Such a simple word, respect, carries such a wide variety of actions. Respecting each other means we listen if the other one isn’t ready to have a conversation. It means we understand that all our great solutions might not work for our partner. Respect means we stop and give attention to the person instead of our phones when we are having a real conversation. It also means I don’t assume my husband is trying to hurt me. If at any time I feel disrespected I need to let him know. Chances are he is simply unaware or unable to see my perspective unless I share it with him. 


All aspects in a relationship are important, but trust seems to be a huge foundation piece. When trust is lost or broken it can take a lot of time and effort to restore it. Our open door policy for communication is also based on trust. We trust each other as our confidants. It is in some of these open dialogues that some of our very worst selves can be seen. My partner does not hold that against me, but knows that my imperfect self is on a journey to be better even if its tiny steps at a time. We trust that when we truly need them, they will be there for us. They also know that when we tell them this is important to us, we don’t take their time for granted. We are building our small family and learning what stays within our circle versus what gets shared out.

Trust is giving the other one space, knowing they’ll come to us when they’re ready. My go-go-go personality is great at times, but it does not help my husband process his emotions faster. And as much as I’m ready in the moment to dive in and tackle big issues, I have to sit and let him come to me. In those moments it takes a lot of trust from me to know we won’t be brushing it under the rug, but will be having an actual well-intentioned discussion at an appropriate time.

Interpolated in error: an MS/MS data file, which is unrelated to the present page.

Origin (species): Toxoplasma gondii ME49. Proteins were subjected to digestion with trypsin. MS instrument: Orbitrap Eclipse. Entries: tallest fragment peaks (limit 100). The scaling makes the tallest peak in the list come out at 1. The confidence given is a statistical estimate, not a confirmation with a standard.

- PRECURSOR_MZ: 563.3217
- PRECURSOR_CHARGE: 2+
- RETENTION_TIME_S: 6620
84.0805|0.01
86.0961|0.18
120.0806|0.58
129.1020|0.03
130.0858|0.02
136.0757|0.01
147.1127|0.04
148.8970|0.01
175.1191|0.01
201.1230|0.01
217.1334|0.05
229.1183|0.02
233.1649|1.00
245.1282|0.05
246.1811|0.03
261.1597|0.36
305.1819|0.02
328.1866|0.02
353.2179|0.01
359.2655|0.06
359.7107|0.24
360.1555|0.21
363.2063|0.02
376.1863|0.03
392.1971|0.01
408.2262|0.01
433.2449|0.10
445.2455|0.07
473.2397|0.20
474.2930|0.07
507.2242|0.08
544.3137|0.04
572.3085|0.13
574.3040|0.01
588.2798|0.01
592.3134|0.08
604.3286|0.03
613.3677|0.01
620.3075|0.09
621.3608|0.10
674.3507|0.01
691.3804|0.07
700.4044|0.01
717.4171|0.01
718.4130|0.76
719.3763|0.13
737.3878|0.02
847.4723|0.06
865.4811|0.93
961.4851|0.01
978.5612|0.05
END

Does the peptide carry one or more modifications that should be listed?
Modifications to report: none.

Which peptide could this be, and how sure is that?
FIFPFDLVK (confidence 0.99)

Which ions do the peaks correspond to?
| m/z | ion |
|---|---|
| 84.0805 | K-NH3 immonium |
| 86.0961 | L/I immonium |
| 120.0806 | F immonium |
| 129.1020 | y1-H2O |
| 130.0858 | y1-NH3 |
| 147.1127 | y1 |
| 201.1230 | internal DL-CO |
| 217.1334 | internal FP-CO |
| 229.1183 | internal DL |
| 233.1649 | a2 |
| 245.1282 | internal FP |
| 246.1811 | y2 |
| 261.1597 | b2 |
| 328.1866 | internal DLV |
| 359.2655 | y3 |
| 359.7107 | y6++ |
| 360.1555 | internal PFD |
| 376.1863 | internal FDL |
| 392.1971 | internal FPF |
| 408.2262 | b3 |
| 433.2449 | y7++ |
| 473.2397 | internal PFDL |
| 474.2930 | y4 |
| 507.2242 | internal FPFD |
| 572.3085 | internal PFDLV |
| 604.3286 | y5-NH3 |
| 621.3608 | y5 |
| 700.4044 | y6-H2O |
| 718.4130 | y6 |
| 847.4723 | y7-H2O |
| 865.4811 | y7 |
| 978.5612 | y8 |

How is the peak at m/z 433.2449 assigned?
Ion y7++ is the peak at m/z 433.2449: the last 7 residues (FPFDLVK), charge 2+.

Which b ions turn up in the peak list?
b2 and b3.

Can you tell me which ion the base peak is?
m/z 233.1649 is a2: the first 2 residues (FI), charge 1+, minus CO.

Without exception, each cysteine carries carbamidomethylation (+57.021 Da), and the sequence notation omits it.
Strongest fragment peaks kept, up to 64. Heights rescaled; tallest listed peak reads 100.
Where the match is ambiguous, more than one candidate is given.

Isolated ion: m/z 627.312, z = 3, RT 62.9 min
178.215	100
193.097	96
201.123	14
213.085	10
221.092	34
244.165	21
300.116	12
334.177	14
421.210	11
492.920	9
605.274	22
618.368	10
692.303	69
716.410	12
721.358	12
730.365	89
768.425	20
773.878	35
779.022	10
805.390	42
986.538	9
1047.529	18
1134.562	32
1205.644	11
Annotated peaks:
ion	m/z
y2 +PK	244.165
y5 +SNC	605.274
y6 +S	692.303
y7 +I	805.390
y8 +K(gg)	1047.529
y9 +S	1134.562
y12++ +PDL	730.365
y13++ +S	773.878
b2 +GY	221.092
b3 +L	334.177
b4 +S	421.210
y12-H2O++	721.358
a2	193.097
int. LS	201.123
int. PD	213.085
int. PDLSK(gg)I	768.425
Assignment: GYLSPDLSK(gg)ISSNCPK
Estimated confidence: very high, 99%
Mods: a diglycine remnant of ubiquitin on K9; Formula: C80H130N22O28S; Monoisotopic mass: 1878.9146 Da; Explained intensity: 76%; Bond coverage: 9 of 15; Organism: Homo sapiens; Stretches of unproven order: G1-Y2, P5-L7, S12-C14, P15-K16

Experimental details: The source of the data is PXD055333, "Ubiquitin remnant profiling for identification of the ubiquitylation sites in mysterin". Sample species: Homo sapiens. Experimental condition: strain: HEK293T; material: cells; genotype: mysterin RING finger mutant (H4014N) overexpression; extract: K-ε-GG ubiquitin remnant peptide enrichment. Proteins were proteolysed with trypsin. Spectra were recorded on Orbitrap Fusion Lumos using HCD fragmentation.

Our open door policy is much like leaving the doors of our life open for our spouse to have access to. That means while I can still be quite stubborn in my independent ways, I’ve allowed my husband to have access to the things that weigh me down. He then knows he can, at any time, check-in to see that I am doing okay.

The excitement of marriage can take it’s toll on us newlyweds as we learn to exist near the other one, without fully engaging with them. During our dating lives, we gave each other our full attention, but they now exist in the moments that we need for ourselves. It can take time to learn it is alright to have down time without meaning we don’t value the other.

That down time can be critical for one of us to wrap our head and thoughts around a feeling that needs to be discussed. By checking in to see how I’m doing, I feel like my partner is truly listening to my problems. I also know that they will be ready whenever I am. It also holds me accountable. I’m not allowed to slam the door, because they got a foot holding it open.


Our open door policy for communication is not easy, but I would like to encourage you to look at and see how you and your partner are doing in regards to communicating with one another. It doesn’t take much for us to shut the other out, and before long we can feel like two people living in a shared space. As you look for ways to grow into and support your marriage see how an open door policy can help you.